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Incorporating Open Ended Projects Into A Machine Elements Course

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Conference

2005 Annual Conference

Location

Portland, Oregon

Publication Date

June 12, 2005

Start Date

June 12, 2005

End Date

June 15, 2005

ISSN

2153-5965

Conference Session

Mechanics, Machine Design & Mechanisms

Page Count

15

Page Numbers

10.745.1 - 10.745.15

Permanent URL

https://peer.asee.org/14249

Download Count

186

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Paper Authors

author page

Matthew Campbell University of Texas at Austin

author page

Kathy Schmidt The University of Texas at Austin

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Abstract
NOTE: The first page of text has been automatically extracted and included below in lieu of an abstract

Incorporating Open-Ended Projects into a Machine Elements Course

Matthew I. Campbell, and Kathy J. Schmidt

Department of Mechanical Engineering/Faculty Innovation Center University of Texas at Austin Austin, TX 78712

1 Introduction Mechanical engineering students typically take a “Fundamentals of Machine Elements” course in their third year of study. For the last several years, students at the University of Texas at Austin take a redesigned course that combines hands-on projects within a traditional classroom format of homeworks, tests, and lectures. Integrating projects into the curriculum is part of a larger, multi-faceted departmental effort called PROCEED (PROject CEntered EDucation)1, which actively promotes projects across the mechanical engineering undergraduate curriculum. PROCEED encourages instruction that integrates course projects in order to advance active, socially constructed learning that draws upon a student’s knowledge of theory and principles. That is, students in PROCEED-based courses are going beyond note taking, homework and testing by doing hands-on activities and thinking about what they are doing. Students entering this machine elements course often lack hands-on experience with tools and machines. Furthermore, in combining this with their few experiences in solving open-ended problems, it appears that students are not ready to apply their theoretical understanding to real problems. This course focuses on teaching the fundamentals of mechanical components: both their functional behaviors and the purpose for their various geometries. One common problem with this course within the modern mechanical engineering curriculum is that it essentially encapsulates the bulk of mechanical engineering knowledge that existed prior to the Second World War. While much of the course material is not conceptually difficult, there is an immense amount of definitions and simple relations for various components. Simply teaching these component fundamentals does not properly outfit students with the mechanical intuition that engineers a hundred years ago achieved under an extensive mentorship program. Furthermore, the need to redesign this course has been apparent within the department’s goal to bridge the gap between lower-level analysis courses with senior level design courses. In this paper, we present our project-based approach to teaching machine elements as well as expand upon our past presentations of this material2, 3. The project-based learning in this course improves students’ abilities in making connections across various engineering topics and in mastering less tangible skills such as “mechanical intuition.”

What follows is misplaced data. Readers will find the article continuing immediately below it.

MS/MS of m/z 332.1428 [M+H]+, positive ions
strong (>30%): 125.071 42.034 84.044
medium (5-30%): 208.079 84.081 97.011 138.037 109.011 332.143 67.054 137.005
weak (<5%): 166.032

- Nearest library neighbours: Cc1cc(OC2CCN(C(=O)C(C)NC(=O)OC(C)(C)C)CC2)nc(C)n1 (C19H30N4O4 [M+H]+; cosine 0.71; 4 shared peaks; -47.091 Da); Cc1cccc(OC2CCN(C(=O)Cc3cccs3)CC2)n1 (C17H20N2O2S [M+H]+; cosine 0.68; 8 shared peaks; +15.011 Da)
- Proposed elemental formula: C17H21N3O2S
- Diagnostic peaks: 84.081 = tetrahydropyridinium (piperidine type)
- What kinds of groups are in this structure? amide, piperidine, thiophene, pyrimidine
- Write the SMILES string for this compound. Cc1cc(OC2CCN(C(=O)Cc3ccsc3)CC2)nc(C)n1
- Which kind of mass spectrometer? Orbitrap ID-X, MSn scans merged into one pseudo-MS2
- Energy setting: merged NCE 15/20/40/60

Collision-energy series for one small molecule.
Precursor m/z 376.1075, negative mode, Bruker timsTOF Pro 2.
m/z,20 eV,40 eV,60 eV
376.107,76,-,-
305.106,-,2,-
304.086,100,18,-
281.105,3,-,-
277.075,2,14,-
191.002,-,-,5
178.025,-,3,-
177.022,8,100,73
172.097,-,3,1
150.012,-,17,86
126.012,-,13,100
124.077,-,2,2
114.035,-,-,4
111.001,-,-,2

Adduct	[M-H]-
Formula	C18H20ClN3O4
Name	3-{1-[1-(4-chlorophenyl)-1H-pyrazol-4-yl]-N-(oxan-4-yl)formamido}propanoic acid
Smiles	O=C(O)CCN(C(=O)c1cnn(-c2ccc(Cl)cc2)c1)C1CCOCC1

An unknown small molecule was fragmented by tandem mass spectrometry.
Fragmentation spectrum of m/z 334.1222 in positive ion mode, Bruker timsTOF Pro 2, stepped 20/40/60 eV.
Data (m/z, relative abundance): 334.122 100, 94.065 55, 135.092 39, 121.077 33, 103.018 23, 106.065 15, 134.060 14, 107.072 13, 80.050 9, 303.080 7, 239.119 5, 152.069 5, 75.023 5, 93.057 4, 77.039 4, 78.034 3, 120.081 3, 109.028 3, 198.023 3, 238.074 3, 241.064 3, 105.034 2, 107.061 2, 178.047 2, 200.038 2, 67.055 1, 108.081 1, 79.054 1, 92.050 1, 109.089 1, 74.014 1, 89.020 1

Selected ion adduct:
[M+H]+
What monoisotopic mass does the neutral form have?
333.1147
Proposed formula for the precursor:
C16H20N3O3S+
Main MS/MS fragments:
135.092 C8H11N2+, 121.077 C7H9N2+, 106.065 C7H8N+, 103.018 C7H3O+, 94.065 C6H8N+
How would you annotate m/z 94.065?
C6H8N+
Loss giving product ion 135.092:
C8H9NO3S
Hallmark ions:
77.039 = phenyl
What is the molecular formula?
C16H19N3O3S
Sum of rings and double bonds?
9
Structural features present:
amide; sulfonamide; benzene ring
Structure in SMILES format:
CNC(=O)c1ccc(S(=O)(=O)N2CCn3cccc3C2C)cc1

Proceedings of the 2005 American Society for Engineering Education Annual Conference & Exposition Copyright © 2005, American Society for Engineering Education

Campbell, M., & Schmidt, K. (2005, June), Incorporating Open Ended Projects Into A Machine Elements Course Paper presented at 2005 Annual Conference, Portland, Oregon. https://peer.asee.org/14249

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